Picks and Pans Review: Scenes from the Southside

updated 05/09/1988 AT 01:00 AM EDT

originally published 05/09/1988 AT 01:00 AM EDT

Bruce Hornsby and the Range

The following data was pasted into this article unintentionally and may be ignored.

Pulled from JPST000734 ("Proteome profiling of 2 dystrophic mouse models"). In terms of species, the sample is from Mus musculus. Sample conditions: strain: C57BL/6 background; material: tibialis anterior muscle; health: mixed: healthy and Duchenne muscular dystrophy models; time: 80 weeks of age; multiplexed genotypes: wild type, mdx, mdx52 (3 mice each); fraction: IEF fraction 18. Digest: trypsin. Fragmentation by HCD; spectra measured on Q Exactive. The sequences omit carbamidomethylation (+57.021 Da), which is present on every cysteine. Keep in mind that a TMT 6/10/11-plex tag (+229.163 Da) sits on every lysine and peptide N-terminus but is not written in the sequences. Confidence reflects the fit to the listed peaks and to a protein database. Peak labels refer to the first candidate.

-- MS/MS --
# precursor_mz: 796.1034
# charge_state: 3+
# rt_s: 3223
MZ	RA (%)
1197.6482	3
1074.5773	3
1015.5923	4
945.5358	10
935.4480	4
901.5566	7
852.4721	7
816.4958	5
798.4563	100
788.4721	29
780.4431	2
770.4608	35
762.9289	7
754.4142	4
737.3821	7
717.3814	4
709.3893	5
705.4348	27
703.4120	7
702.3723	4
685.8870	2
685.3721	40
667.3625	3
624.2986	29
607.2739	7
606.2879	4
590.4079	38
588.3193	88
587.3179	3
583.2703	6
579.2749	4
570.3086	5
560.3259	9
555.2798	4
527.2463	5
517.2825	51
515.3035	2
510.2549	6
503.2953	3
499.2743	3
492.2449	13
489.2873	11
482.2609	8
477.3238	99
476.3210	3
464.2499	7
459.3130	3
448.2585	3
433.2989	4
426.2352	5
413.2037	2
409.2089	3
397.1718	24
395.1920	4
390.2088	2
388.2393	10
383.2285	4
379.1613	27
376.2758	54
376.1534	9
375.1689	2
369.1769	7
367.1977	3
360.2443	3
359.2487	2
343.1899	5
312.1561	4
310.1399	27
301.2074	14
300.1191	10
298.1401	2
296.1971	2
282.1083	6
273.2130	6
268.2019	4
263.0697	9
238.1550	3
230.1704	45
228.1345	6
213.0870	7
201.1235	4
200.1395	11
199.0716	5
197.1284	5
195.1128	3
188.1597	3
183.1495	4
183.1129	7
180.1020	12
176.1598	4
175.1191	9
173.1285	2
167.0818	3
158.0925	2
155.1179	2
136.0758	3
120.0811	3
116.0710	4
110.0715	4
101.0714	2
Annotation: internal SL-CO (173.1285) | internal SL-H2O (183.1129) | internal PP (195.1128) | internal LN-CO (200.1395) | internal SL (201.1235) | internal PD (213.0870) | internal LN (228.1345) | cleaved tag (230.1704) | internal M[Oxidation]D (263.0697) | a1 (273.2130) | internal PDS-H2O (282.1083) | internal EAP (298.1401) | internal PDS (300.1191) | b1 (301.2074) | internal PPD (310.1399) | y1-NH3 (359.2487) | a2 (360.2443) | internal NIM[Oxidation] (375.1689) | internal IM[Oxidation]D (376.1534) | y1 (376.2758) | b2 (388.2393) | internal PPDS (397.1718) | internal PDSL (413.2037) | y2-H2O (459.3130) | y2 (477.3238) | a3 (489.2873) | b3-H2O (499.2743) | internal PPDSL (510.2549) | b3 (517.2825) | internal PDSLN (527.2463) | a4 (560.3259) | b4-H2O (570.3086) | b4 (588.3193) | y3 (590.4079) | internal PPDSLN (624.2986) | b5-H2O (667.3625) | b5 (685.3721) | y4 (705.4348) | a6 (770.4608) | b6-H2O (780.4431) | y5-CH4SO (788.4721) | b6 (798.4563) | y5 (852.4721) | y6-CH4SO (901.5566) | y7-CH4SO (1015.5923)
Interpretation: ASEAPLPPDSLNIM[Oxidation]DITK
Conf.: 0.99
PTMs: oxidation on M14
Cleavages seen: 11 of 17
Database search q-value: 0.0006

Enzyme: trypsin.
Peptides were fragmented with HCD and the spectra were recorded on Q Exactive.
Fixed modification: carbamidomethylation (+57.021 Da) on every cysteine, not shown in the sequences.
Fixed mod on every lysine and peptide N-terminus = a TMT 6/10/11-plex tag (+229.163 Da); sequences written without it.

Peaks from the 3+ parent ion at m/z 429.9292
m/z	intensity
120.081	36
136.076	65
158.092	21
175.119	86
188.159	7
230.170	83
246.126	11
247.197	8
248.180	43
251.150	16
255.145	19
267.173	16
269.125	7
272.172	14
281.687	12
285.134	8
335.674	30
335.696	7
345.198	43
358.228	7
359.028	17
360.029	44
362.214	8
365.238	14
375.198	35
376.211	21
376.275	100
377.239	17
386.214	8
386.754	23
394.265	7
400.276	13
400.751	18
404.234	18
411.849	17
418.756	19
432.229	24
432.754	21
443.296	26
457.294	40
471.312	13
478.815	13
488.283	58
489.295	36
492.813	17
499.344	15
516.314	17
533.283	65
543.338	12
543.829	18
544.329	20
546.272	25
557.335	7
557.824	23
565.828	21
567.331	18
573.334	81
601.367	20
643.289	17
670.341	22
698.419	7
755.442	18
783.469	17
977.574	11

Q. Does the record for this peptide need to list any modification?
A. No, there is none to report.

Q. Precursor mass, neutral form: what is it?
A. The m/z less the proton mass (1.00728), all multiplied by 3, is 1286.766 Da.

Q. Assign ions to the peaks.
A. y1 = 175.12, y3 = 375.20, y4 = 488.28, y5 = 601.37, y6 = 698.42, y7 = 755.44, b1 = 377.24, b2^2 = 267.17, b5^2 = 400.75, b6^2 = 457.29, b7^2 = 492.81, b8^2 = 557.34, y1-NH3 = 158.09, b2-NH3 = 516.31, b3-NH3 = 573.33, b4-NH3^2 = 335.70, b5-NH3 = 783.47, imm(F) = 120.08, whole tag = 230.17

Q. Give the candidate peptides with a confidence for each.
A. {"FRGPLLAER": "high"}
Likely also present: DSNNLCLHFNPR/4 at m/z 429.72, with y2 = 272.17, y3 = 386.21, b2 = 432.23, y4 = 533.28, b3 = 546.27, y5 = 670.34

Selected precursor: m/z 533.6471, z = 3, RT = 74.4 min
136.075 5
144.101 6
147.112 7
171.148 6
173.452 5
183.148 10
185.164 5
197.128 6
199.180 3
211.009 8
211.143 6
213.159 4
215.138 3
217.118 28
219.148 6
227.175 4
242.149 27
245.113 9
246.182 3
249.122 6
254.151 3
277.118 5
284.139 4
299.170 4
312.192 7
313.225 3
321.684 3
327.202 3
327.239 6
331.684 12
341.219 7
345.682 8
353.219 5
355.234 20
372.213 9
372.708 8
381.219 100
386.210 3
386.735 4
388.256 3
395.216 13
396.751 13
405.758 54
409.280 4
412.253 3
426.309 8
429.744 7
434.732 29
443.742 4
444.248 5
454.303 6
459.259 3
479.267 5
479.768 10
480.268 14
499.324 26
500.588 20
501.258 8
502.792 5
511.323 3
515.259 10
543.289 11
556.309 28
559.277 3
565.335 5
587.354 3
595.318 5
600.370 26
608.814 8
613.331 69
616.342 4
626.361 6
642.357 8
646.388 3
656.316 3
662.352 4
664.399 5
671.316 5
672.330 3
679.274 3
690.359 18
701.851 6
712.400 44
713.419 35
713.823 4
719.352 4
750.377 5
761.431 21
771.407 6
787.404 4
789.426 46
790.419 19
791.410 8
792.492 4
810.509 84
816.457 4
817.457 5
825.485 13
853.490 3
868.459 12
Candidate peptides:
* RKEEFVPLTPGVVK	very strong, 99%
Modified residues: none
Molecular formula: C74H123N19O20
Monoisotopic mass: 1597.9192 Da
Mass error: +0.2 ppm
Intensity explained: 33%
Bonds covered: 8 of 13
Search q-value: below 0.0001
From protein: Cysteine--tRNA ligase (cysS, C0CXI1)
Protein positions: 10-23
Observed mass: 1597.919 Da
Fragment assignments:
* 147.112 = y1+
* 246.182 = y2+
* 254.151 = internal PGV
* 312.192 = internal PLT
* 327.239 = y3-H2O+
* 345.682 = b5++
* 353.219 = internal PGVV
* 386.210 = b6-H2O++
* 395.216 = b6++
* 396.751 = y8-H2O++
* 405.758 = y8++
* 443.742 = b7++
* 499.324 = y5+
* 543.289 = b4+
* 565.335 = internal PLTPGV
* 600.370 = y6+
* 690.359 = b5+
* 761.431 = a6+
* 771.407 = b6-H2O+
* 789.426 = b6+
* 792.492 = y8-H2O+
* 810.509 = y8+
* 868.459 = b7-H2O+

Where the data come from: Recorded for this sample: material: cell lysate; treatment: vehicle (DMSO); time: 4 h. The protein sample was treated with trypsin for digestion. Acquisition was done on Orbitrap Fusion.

Far from being satisfied to recycle his 1987 debut hit, The Way It Is, Hornsby has taken things up another level in this follow-up, which is as enjoyable as it is audacious. Most surprising and satisfying are the big splashes of jazz piano improvisations that Hornsby injects into such tracks as The Valley Road and The Road Not Taken. It isn't necessary to know that Keith Jarrett is one of Hornsby's idols to recognize the sumptuous echoes of Jarrett's category-defying, expansive Köln Concerts approach. Hornsby also demonstrates that the rock-pop-country amalgam he plays can be enhanced by long instrumental stretches; a productive tension builds up between the vocal choruses, a kind of musical turbocharging. Hornsby and his four-piece band go through a variety of material, from the shuffling The Old Playground to the infectious groove of I Will Walk with You to Jacob's Ladder (the tune Hornsby's sometime mentor, Huey Lewis, recorded in 1986). Hornsby wrote three of the nine tracks himself, the other six with his brother John. They can match populist impulses with Mellencamp or Springsteen, yet the Hornsbys aren't afraid to cast a jaundiced eye on the grassroots once in a while. In Defenders of the Flag, they write about patriotic types who have celebrated a few times too often: "When the party's over/ Their stomachs start to sag." The Road Not Taken, using the image from the Robert Frost poem, shows a similar refusal to patronize. There must be something wrong here. Maybe a guest soloist or two might have been nice. Let's not complain. It's all too rare to find a record that is this thoughtful, this musically engaging and this much general fun. (RCA)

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